‘Startling’ climate related changes in bering sea

TVNZ: Pace of Bering Sea changes startles scientists

In February, southwest winds brought warm air and turned thin sea ice into “snow cone ice” that melted or blew off. When a storm pounded Norton Sound, water on Feb. 12 surged up the Yukon River and into Kotlik, flooding low-lying homes. Lifelong resident Philomena Keyes, 37, awoke to knee-deep water outside her house.

“This is the first I experienced in my life, a flood that happened in the winter, in February,” Keyes said in a phone interview.
Winter storm surge flooding is the latest indication that something’s off-kilter around the Bering Strait, the gateway from the Pacific Ocean to the Arctic Ocean.

Rapid, profound changes tied to high atmospheric temperatures, a direct result of climate change, may be reordering the region’s physical makeup. Ocean researchers are asking themselves if they’re witnessing the transformation of an ecosystem.

The Bering Sea last winter saw record-low sea ice. Climate models predicted less ice, but not this soon, said Seth Danielson, a physical oceanographer at the University of Alaska Fairbanks.

“The projections were saying we would’ve hit situations similar to what we saw last year, but not for another 40 or 50 years,” Danielson said.

The Bering Sea and the Bering Strait.

Encyclopaedia Britannica: Bering Sea and Strait

IFL Science:  Shocking Images Released By NOAA Show Just How Little Ice Is In The Bering Sea Right Now

Ice coverage between the Bering Strait and the coast of the Yukon Delta National Wildlife Refuge in the most recent photo is, at best, scant. This, says NASA, could soon be the “new normal”.

Climate specialist Rick Thoman, from the Alaska Center for Climate Assessment and Policy at the University of Alaska Fairbanks, said that this year’s maximum ice extent is the lowest on record. Lower, even, than 2018’s – which, at the time, was deemed “unprecedented”.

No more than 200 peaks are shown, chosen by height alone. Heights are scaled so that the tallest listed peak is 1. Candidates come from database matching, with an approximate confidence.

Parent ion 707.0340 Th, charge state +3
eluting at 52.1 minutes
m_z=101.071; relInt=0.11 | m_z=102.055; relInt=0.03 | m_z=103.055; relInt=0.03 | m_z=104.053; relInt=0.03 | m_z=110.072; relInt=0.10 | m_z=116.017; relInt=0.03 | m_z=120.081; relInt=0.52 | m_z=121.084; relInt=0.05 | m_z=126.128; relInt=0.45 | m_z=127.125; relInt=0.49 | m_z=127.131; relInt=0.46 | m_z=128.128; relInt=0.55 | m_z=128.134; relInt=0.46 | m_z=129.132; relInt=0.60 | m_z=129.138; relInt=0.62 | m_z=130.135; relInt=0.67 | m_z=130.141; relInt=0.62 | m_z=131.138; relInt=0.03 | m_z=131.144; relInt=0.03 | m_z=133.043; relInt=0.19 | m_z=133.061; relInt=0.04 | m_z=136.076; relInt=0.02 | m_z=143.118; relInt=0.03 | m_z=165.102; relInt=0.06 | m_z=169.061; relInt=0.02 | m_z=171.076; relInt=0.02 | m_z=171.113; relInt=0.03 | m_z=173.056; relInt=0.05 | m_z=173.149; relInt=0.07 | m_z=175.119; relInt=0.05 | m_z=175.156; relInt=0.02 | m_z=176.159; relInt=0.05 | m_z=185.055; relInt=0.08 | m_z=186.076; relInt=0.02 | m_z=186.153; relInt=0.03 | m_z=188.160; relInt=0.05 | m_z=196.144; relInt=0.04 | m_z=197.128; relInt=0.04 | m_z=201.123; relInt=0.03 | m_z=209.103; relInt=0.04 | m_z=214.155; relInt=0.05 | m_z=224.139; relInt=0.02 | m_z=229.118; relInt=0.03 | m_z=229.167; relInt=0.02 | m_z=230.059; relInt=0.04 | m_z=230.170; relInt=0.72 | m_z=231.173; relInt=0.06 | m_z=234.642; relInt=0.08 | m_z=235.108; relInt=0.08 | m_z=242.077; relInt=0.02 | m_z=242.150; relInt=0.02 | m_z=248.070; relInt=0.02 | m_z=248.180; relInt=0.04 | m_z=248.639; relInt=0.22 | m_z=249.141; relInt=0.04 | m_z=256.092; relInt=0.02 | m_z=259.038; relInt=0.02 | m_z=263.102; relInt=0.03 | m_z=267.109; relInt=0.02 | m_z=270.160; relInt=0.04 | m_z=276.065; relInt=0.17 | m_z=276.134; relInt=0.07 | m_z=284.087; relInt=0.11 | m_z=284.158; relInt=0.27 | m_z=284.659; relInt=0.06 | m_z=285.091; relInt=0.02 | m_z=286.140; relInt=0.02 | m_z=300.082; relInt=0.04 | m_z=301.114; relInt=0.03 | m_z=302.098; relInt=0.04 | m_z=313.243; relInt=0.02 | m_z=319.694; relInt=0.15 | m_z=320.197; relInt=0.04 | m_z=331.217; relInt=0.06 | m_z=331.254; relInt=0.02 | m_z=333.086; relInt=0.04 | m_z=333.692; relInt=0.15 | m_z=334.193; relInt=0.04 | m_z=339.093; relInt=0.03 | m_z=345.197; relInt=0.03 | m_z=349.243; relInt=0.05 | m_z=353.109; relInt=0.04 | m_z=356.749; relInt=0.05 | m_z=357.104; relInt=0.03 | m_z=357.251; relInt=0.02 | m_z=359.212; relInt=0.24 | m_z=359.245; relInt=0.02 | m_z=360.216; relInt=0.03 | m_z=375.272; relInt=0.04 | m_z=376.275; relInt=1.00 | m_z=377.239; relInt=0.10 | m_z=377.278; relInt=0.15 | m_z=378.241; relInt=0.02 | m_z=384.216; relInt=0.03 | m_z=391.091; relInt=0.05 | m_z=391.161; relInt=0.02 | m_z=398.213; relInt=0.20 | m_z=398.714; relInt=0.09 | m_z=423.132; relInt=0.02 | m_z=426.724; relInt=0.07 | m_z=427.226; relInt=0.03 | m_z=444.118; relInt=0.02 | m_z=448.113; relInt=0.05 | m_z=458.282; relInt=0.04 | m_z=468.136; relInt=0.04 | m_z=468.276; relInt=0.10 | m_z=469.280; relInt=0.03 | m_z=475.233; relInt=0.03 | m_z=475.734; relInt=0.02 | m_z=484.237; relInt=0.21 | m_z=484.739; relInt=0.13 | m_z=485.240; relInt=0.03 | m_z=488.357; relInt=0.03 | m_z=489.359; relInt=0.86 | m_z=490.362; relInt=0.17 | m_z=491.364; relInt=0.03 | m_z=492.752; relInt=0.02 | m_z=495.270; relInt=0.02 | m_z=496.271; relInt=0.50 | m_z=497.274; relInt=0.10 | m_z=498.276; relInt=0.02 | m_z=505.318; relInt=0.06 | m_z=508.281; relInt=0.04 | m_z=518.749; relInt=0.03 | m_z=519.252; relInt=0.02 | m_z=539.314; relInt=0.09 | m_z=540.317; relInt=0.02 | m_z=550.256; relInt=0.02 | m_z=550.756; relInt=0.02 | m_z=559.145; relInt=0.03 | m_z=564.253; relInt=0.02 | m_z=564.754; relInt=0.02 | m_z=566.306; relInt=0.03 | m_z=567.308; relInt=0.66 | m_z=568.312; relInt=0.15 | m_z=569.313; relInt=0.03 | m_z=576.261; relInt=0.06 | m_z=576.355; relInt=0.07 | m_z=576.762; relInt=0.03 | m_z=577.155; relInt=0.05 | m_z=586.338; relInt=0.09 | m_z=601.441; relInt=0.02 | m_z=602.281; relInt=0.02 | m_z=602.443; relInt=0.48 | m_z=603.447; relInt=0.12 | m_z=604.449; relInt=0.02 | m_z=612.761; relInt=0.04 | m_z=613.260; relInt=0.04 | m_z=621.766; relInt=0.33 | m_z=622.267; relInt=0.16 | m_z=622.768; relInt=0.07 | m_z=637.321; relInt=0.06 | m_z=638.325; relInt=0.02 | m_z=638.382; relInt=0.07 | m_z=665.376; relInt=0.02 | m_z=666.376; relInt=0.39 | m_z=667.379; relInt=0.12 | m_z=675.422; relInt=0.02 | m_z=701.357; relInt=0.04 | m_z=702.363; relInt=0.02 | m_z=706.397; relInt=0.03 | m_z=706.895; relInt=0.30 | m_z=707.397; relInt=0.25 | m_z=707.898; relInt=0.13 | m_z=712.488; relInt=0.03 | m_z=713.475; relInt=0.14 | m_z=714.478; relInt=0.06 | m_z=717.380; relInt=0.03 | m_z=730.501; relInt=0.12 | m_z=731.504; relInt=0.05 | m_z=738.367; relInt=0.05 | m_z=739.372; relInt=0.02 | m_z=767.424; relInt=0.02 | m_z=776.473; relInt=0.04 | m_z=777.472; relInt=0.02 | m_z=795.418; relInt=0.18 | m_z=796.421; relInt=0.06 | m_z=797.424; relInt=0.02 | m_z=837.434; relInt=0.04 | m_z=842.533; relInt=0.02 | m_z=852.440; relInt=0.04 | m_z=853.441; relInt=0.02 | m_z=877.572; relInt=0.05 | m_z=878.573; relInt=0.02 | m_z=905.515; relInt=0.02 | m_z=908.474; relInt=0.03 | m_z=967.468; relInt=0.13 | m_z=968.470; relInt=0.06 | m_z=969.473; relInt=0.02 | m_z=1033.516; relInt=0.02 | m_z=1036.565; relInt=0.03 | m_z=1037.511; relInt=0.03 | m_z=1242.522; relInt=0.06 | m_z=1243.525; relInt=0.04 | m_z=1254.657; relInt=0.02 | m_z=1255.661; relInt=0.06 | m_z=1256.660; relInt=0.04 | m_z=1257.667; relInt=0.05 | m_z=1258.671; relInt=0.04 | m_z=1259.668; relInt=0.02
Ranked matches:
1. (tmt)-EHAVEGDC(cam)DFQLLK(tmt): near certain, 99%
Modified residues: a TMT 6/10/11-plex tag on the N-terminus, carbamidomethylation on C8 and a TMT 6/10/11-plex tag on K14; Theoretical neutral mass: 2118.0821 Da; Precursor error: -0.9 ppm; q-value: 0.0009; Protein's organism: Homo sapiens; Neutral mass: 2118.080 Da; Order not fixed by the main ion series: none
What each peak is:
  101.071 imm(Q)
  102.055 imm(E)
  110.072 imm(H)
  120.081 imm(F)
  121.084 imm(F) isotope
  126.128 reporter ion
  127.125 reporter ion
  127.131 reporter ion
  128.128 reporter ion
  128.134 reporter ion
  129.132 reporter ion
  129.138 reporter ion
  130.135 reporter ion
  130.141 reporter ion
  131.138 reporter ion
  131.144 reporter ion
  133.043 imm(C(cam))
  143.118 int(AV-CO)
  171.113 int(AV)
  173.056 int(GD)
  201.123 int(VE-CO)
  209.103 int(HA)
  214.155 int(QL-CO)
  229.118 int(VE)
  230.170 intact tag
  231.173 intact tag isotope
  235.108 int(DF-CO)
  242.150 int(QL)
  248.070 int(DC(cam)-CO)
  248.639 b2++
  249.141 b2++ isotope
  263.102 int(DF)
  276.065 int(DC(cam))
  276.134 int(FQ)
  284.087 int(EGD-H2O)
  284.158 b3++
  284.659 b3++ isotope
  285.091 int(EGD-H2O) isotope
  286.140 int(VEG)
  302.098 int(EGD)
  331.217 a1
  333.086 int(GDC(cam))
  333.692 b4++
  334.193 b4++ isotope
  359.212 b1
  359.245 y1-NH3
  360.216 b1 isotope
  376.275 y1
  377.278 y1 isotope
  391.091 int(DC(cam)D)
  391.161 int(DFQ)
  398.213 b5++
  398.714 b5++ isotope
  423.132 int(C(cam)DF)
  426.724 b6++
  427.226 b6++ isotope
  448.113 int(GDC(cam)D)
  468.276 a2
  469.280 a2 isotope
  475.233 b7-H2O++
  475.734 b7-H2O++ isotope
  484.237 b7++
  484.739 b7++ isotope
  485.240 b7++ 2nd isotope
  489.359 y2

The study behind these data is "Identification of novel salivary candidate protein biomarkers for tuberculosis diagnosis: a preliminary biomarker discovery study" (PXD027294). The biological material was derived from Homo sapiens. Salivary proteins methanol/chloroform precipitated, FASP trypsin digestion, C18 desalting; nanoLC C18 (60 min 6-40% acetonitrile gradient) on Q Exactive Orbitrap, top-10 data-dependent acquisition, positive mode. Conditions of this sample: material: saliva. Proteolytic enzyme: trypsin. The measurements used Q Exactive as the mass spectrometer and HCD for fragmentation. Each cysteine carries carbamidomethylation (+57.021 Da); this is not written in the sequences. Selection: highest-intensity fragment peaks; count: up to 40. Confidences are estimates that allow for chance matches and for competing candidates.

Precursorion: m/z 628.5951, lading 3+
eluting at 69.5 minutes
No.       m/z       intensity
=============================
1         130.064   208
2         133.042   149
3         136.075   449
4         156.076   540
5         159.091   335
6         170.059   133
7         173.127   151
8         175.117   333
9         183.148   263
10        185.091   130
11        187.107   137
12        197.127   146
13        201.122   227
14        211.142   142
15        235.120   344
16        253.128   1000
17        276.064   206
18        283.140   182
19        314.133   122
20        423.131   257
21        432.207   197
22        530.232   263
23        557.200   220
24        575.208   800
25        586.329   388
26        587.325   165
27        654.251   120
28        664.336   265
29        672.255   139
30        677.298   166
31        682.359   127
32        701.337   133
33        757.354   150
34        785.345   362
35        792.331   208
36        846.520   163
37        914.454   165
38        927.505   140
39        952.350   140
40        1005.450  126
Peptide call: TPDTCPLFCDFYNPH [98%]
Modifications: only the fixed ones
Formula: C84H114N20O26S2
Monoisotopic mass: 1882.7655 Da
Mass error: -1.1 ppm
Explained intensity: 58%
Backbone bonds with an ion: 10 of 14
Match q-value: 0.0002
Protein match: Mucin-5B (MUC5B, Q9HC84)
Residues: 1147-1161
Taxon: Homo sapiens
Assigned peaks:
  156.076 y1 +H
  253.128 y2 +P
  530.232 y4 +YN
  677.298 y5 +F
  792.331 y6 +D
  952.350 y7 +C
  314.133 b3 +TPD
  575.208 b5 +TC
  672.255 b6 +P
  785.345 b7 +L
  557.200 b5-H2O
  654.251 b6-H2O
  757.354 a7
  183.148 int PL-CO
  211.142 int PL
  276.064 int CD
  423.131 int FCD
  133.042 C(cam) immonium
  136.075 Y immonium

As IFLScience reported at the time, ice cover at the end of April 2018 was at a measly 10 percent of normal seasonal levels.

Inside Climate:  Global Warming Is Pushing Arctic Toward ‘Unprecedented State,’ Research Shows

Global warming is transforming the Arctic, and the changes have rippled so widely that the entire biophysical system is shifting toward an “unprecedented state,” an international team of researchers concludes in a new analysis of nearly 50 years of temperature readings and changes across the ecosystems.

Arctic forests are turning into bogs as permafrost melts beneath their roots. The icy surface that reflects the sun’s radiation back into space is darkeningand sea ice cover is declining. Warmth and moisture trapped by greenhouse gases are pumping up the water cycle, swelling rivers that carry more sediment and nutrients to the sea, which can change ocean chemistry and affect the coastal marine food chain. And those are just a few of the changes.

The researchers describe how warming in the Arctic, which is heating up 2.4 times faster than the Northern Hemisphere average, is triggering a cascade of changes in everything from when plants flower to where fish and other animal populations can be found.

Together, the changes documented in the study suggest the effects on the region are more profound than previously understood.

One of the risks with earlier climate predictions is that they could have easily under-predicted degree and rate of climate change effects as they could have over-predicted them.